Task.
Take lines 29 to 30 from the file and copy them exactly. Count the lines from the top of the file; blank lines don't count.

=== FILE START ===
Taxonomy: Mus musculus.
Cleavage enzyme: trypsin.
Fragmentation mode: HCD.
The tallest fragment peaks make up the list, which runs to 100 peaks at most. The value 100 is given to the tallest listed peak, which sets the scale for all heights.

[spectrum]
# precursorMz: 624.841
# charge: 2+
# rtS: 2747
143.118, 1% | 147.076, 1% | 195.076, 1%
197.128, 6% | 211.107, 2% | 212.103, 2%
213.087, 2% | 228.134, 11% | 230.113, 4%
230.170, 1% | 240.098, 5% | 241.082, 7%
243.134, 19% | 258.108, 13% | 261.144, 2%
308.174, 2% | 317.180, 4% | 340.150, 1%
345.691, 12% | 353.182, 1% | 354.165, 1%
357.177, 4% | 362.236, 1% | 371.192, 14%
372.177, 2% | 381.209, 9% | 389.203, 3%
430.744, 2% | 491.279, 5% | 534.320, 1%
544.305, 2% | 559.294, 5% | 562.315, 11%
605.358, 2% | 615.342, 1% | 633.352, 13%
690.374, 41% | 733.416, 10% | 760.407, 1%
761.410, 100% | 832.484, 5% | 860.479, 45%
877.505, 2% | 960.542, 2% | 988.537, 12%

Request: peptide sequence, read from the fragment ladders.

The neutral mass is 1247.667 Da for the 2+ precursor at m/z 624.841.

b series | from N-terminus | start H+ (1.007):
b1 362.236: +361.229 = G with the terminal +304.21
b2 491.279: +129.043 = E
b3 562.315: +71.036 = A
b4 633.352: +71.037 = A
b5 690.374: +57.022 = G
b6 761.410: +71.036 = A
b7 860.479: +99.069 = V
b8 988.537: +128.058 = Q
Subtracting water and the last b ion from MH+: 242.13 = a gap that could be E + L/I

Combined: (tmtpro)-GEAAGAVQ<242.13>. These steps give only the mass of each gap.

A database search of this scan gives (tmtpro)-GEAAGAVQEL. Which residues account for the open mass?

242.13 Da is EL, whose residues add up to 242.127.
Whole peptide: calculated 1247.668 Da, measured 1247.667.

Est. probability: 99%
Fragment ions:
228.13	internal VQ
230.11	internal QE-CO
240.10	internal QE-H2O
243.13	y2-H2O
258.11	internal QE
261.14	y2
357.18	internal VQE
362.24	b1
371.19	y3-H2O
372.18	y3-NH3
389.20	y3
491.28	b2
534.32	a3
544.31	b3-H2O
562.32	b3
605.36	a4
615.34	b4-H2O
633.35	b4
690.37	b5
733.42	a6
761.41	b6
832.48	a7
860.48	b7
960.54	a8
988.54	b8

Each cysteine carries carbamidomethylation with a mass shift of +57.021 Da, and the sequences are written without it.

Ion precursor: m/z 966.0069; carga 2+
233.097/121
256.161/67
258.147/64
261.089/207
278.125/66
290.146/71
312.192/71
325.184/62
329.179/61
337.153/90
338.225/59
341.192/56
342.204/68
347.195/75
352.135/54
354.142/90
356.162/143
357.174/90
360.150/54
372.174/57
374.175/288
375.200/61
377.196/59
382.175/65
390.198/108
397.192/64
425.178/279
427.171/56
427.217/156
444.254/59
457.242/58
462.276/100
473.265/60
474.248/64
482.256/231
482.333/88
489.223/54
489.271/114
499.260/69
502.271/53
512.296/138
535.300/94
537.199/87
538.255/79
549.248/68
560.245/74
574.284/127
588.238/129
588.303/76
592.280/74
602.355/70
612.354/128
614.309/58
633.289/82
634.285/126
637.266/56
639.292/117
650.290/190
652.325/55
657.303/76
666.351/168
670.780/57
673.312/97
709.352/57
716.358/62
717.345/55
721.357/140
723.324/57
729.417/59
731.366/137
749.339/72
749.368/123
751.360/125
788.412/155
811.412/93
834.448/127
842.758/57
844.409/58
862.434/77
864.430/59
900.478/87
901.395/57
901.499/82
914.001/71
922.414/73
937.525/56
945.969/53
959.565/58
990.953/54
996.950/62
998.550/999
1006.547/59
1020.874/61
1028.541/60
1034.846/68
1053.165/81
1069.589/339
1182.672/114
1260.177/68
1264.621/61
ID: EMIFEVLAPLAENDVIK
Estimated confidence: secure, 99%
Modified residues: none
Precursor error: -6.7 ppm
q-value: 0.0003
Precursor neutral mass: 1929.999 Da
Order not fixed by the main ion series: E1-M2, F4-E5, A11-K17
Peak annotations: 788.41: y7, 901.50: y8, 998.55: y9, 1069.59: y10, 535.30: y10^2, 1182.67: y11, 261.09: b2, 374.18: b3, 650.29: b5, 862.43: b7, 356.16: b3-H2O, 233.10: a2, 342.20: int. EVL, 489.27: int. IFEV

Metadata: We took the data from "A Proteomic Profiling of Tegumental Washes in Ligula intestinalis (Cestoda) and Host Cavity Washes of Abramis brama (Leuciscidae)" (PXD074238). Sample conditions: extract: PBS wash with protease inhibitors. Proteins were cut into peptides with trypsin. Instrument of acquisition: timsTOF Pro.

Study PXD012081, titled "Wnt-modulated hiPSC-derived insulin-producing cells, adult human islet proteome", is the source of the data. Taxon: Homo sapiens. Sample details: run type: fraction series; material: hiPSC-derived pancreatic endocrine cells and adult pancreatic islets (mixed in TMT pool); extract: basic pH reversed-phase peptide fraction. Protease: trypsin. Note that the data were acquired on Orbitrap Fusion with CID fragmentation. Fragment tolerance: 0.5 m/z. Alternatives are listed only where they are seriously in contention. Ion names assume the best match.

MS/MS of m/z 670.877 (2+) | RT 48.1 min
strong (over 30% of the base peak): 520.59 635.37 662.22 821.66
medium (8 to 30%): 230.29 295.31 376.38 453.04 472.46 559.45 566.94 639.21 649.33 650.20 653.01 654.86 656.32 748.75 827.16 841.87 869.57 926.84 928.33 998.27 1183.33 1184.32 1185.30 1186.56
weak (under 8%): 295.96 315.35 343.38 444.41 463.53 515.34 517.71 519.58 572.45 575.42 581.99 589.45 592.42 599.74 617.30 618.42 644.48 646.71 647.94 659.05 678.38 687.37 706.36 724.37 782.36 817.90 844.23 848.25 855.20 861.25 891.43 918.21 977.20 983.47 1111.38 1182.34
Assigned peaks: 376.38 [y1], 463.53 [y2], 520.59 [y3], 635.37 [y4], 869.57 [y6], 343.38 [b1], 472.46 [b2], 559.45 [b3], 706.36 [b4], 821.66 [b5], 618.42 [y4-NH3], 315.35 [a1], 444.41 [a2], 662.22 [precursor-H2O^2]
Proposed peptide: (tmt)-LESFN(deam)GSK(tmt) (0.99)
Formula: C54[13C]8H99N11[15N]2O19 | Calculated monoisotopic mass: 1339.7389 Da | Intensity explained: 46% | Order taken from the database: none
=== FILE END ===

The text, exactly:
b3 562.315: +71.036 = A
b4 633.352: +71.037 = A